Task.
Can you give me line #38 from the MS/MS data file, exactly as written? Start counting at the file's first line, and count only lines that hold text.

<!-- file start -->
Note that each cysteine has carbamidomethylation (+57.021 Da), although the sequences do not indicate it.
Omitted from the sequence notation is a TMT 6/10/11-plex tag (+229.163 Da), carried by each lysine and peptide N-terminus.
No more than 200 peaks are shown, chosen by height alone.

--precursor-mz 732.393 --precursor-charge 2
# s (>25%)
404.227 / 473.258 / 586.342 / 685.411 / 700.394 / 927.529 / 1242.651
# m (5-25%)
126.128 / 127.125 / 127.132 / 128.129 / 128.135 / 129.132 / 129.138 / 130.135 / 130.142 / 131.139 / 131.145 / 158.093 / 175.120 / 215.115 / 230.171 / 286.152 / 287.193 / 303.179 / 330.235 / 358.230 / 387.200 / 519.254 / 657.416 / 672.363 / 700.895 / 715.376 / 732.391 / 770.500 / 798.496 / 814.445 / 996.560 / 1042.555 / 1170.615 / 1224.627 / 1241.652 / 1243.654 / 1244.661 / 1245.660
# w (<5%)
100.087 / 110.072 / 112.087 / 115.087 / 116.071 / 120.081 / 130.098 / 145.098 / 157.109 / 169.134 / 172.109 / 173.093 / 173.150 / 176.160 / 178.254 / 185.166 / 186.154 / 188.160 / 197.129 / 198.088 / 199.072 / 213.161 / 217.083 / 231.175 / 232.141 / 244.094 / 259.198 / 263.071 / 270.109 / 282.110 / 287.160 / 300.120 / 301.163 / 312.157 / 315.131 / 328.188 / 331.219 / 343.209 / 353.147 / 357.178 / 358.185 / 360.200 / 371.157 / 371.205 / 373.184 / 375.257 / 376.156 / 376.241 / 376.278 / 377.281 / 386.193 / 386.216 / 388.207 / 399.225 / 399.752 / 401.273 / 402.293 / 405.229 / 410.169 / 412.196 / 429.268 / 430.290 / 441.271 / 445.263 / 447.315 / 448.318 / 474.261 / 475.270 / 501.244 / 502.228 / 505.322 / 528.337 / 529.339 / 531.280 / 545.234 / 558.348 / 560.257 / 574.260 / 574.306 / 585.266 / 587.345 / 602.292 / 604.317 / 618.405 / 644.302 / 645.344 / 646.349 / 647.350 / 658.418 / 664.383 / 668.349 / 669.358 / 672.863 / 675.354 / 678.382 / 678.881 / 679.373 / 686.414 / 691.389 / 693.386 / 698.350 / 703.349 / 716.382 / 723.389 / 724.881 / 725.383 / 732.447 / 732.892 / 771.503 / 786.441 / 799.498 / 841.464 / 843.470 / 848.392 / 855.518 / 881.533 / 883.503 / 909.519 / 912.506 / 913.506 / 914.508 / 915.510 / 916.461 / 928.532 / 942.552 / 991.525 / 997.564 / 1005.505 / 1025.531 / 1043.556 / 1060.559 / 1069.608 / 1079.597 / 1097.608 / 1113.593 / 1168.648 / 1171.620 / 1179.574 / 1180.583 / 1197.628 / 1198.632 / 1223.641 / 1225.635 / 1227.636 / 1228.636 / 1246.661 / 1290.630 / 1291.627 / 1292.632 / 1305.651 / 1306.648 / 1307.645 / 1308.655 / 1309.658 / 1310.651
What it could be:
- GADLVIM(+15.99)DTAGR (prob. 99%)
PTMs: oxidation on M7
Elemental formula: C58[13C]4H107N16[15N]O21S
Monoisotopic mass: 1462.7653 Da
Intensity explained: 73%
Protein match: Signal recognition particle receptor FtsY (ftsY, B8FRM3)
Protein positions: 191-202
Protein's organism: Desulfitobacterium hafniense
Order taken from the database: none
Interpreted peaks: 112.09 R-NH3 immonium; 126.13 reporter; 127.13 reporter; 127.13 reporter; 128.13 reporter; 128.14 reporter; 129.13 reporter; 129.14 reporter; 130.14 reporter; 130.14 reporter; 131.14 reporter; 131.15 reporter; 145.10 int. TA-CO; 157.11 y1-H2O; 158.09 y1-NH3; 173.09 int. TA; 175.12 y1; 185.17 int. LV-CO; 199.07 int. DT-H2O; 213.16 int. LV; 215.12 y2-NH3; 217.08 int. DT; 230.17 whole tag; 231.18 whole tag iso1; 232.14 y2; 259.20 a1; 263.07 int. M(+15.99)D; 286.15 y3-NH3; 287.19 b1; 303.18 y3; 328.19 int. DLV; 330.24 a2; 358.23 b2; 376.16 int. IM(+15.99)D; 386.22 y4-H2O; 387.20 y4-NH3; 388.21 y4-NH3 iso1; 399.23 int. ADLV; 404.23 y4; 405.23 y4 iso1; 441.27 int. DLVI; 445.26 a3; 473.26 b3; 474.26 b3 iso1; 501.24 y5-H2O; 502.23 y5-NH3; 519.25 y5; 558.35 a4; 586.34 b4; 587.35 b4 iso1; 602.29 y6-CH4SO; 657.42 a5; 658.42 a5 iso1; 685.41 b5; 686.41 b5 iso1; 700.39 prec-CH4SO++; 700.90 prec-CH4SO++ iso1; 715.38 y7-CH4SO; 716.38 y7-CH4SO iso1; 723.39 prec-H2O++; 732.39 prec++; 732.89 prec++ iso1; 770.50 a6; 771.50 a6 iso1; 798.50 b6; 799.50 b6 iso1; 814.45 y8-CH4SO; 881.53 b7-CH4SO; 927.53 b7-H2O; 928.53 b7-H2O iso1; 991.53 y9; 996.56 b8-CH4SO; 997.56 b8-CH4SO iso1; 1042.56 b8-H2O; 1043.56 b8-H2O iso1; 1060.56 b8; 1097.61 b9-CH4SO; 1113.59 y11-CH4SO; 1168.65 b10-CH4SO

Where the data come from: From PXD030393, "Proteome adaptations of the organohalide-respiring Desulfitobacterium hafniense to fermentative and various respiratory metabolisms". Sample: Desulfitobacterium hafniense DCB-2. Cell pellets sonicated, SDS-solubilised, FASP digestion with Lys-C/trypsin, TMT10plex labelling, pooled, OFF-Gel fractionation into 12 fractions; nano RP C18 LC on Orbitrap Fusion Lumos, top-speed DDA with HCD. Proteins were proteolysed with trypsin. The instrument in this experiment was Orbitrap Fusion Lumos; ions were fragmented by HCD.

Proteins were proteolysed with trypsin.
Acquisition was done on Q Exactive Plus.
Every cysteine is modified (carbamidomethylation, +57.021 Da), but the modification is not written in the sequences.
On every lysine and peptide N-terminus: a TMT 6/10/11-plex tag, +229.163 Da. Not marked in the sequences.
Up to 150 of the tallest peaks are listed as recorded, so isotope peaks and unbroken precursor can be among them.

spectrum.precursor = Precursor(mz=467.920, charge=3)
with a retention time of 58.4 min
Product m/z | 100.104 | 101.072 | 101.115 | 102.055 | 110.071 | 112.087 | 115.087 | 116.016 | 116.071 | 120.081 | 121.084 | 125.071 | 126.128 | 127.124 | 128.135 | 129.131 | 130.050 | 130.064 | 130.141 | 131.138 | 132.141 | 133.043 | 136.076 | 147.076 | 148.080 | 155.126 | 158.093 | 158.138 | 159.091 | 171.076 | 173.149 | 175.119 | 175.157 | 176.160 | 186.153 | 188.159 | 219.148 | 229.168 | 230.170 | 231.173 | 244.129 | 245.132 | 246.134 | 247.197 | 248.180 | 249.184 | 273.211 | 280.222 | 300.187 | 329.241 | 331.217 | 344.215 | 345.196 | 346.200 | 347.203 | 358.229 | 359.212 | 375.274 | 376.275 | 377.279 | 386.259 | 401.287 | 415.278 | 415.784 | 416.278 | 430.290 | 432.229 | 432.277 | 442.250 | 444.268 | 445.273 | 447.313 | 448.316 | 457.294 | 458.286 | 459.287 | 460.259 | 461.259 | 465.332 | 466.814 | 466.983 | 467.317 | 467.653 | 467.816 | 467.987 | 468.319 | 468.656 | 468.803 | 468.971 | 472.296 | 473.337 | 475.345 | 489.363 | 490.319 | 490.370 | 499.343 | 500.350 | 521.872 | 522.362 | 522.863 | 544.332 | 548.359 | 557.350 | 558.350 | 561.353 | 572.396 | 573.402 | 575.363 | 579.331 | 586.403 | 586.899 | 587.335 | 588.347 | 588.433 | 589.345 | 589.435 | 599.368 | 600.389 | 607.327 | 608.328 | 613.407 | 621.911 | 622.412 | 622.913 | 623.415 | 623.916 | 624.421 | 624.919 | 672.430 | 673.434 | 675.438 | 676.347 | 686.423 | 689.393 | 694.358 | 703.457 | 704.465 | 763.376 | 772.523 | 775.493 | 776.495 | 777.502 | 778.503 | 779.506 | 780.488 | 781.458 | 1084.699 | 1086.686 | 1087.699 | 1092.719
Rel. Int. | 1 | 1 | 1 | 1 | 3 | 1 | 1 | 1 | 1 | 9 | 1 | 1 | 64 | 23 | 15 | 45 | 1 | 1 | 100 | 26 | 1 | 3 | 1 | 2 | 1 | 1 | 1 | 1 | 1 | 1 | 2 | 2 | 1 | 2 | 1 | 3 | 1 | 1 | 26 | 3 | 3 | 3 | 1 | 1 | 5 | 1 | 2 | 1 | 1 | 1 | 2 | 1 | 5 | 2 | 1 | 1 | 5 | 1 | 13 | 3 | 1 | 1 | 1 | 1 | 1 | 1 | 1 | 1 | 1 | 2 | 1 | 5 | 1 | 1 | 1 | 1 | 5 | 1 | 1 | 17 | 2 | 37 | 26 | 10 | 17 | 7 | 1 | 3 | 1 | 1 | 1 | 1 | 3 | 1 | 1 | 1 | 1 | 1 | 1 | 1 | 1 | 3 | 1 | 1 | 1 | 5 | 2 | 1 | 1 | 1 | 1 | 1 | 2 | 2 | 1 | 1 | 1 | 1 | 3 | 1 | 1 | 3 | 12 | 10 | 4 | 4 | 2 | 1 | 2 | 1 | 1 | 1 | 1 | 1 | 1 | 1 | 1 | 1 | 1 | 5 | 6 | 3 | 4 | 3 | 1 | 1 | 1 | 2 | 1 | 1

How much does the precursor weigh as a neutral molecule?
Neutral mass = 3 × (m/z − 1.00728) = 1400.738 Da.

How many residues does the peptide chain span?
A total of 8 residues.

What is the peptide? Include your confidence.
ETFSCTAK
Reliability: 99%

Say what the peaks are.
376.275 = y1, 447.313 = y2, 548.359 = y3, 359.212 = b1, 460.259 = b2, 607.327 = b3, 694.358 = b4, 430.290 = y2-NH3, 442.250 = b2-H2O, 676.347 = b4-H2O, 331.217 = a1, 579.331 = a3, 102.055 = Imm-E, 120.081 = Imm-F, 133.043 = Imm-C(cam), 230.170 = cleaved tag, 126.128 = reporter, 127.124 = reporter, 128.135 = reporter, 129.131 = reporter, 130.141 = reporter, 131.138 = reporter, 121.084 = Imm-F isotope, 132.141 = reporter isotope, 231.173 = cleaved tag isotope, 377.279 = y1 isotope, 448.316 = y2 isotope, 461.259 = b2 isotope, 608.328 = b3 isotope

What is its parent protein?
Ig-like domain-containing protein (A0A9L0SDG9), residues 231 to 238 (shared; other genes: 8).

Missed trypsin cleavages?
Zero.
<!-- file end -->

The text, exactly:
Reliability: 99%